Furthermore, in order to assess employees' need for learning, to plan training and to measure the effects of training activities, an essential aspect of the data analysis is a diagnosis, adapted from [Stabell 1979]. Diagnosis is the process of finding out how employees' handling of a specific task can be improved. The term also denotes the result of the process. Diagnosis takes place in a co-operation between participants and researchers comprising several feedback meetings, for details see [Fuglseth and Grønhaug 2002]. It involves description of employees' current handling of the task and comparison of the description with the selected theories and the task model. Furthermore, diagnosis involves identification of differences between the description and the theories/task model and an understanding of why these differences exist. Such understanding then provides guidelines on how to improve knowledge and skills in individually adapted training activities, cf. [Beck 2003]. The description of the current handling of the task forms the basis of assessing whether the learning effort actually leads to improvements towards the task model, cf. [Stefanutti and Albert 2003].

4 A tool kit and an illustrative example

[Table 1] presents some examples of theories and methods that may be useful to include in a tool kit for organisational learning. As mentioned in [Section 2], we focus on cognitive learning in this paper. The first column shows the levels of organisational learning, and in the second column we present the aspects of cognitive learning that were discussed in [Section 2]. Then we give examples of theories that we have found useful for determination of indicators to be measured. The last column presents methods for collection of data according to the theories.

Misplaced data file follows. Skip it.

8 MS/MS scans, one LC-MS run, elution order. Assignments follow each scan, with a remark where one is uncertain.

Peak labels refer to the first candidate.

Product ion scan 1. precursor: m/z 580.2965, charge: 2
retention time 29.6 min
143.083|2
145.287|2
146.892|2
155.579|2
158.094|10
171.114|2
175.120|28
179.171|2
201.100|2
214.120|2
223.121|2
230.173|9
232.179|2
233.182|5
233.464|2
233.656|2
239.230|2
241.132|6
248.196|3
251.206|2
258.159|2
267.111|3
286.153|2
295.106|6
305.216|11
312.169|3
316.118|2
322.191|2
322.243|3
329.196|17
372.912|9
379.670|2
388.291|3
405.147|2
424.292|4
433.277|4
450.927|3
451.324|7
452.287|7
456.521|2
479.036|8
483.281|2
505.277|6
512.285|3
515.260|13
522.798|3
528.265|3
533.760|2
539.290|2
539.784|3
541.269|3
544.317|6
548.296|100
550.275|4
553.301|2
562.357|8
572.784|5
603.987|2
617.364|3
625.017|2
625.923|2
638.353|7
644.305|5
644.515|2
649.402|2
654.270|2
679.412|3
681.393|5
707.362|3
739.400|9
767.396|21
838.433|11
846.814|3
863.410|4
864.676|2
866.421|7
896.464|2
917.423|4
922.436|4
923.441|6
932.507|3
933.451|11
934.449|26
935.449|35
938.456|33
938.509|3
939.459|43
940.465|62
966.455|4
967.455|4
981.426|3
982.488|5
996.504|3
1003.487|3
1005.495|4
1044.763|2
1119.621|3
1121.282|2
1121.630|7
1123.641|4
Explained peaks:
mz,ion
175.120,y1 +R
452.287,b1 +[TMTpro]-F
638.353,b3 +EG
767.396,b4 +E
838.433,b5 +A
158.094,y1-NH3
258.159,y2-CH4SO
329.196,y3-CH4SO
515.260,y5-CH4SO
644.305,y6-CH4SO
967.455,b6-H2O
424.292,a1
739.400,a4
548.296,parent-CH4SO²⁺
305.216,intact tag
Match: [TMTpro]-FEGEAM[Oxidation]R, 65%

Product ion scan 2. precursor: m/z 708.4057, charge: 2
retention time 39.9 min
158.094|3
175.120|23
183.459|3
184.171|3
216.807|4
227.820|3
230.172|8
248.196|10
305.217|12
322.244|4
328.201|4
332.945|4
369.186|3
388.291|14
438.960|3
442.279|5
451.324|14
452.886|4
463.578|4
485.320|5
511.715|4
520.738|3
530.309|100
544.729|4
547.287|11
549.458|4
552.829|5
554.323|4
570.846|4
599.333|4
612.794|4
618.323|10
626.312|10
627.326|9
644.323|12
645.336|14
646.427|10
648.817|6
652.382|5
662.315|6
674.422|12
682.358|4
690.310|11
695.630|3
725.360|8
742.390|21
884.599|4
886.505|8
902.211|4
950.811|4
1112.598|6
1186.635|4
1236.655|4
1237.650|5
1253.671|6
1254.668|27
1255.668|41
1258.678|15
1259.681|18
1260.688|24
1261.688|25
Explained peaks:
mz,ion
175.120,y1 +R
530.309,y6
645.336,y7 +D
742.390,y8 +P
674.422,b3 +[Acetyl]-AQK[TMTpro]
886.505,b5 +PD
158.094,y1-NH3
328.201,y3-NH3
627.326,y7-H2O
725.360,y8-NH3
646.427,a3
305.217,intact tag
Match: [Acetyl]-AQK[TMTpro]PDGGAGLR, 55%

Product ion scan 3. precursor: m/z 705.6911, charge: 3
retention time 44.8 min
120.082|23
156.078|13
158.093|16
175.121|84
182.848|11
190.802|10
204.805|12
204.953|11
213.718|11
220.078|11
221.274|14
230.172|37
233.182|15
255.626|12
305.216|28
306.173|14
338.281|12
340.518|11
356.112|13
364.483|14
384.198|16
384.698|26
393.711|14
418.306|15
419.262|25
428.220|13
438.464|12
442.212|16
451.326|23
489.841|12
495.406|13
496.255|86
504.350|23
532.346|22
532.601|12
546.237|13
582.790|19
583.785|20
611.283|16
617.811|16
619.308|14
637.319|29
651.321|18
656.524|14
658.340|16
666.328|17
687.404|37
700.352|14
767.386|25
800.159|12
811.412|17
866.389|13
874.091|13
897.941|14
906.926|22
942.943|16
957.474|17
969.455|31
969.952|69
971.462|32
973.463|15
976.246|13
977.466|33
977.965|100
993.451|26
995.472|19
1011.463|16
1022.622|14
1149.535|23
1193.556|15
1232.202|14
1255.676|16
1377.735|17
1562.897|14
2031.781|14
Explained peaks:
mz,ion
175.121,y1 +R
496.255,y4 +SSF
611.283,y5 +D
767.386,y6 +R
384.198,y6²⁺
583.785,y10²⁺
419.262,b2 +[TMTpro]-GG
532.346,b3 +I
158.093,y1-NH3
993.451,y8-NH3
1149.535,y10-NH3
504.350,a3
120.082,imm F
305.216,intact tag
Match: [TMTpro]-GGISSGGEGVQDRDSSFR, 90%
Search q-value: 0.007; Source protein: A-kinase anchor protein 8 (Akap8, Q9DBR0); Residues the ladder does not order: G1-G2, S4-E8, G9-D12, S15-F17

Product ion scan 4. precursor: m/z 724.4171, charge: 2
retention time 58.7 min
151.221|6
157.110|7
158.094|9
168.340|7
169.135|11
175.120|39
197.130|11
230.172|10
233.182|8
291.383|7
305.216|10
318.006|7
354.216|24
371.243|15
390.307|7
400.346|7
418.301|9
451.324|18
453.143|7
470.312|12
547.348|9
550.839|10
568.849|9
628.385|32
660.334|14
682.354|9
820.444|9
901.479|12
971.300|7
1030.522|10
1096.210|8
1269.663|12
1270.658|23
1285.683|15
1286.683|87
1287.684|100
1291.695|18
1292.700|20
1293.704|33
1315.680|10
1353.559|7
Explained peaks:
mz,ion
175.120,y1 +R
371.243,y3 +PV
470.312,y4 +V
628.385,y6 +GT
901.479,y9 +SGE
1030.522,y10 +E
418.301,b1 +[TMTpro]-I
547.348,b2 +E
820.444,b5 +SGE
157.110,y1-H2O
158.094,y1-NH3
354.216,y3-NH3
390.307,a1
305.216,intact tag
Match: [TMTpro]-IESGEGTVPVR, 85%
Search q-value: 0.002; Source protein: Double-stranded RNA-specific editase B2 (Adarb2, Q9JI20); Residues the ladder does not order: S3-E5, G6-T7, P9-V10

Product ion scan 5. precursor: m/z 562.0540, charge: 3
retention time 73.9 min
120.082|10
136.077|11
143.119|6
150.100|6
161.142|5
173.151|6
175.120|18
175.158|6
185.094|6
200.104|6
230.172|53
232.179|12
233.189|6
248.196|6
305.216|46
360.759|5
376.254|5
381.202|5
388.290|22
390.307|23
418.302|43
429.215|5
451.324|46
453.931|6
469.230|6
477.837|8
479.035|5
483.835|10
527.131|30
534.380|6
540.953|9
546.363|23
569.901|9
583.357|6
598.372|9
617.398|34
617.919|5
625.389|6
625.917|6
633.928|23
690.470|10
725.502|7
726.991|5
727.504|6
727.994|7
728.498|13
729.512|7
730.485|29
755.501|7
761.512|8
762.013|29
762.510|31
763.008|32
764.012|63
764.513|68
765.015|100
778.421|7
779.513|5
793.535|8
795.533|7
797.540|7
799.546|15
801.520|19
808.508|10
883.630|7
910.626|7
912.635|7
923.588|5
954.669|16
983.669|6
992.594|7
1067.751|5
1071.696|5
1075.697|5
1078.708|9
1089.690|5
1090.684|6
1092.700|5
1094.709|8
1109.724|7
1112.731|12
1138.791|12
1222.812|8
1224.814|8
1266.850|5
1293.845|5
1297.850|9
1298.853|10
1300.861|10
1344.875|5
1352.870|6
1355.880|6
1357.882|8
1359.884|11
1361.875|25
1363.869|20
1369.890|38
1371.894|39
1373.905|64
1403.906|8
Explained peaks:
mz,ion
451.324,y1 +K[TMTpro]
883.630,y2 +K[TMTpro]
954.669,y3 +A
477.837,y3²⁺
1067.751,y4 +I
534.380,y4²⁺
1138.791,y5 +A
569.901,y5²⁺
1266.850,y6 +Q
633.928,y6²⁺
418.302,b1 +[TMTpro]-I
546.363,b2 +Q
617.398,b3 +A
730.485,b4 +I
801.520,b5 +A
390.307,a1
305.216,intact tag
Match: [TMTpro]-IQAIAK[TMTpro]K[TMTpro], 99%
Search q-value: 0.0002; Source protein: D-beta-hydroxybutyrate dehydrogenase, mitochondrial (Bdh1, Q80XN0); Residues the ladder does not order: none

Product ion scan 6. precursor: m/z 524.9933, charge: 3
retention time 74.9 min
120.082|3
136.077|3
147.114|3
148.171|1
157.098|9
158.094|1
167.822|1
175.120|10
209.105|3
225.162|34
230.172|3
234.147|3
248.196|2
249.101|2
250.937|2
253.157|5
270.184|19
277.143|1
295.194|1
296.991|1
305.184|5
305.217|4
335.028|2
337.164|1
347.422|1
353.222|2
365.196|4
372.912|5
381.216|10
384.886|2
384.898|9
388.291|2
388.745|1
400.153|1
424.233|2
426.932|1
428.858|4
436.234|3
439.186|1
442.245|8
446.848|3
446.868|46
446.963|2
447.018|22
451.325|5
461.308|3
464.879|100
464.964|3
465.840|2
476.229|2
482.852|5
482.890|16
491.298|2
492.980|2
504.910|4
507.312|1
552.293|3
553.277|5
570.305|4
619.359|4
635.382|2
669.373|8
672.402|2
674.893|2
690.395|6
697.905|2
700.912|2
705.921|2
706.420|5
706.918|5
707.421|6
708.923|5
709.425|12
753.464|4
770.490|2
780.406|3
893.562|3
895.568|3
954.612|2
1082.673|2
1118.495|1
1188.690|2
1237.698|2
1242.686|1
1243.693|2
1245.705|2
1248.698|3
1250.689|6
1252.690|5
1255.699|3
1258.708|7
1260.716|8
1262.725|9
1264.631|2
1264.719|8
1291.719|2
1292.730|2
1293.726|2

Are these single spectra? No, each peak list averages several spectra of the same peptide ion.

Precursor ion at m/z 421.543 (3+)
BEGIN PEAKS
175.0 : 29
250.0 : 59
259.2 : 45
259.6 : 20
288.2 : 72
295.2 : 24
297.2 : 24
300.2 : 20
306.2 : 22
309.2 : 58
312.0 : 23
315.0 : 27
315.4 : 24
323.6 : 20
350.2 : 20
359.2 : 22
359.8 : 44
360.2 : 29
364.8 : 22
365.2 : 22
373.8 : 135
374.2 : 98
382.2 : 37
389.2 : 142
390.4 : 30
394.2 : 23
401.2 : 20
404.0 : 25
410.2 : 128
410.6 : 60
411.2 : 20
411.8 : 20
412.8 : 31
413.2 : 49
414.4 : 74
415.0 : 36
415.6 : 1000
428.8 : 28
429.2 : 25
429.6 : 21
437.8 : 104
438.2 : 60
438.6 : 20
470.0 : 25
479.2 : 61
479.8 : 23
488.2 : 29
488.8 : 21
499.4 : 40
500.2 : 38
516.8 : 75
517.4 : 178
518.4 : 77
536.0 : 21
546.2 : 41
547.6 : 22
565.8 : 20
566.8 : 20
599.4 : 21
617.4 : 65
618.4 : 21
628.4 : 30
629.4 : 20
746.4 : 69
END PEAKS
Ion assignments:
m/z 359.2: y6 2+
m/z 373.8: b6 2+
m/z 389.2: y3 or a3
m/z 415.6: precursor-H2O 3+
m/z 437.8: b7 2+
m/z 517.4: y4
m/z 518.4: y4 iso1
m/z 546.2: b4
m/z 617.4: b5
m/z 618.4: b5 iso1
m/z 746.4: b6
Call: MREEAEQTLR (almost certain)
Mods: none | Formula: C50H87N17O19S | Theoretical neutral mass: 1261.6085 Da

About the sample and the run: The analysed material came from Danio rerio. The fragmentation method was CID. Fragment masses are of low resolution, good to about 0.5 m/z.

Due to space limitations we will only elaborate on Kelly's Personal Construct Theory with the accompanying Role Construct Repertory Test (Rep Test) [Kelly 1991]. The reason for selecting Kelly's theory with method, is that it has most of the qualities we seek for theories with methods to be included in the tool kit. The theory was originally developed for psychotherapeutic purposes, but has later been applied in a variety of studies where the researchers have been interested in measuring how individuals construe part of their environments.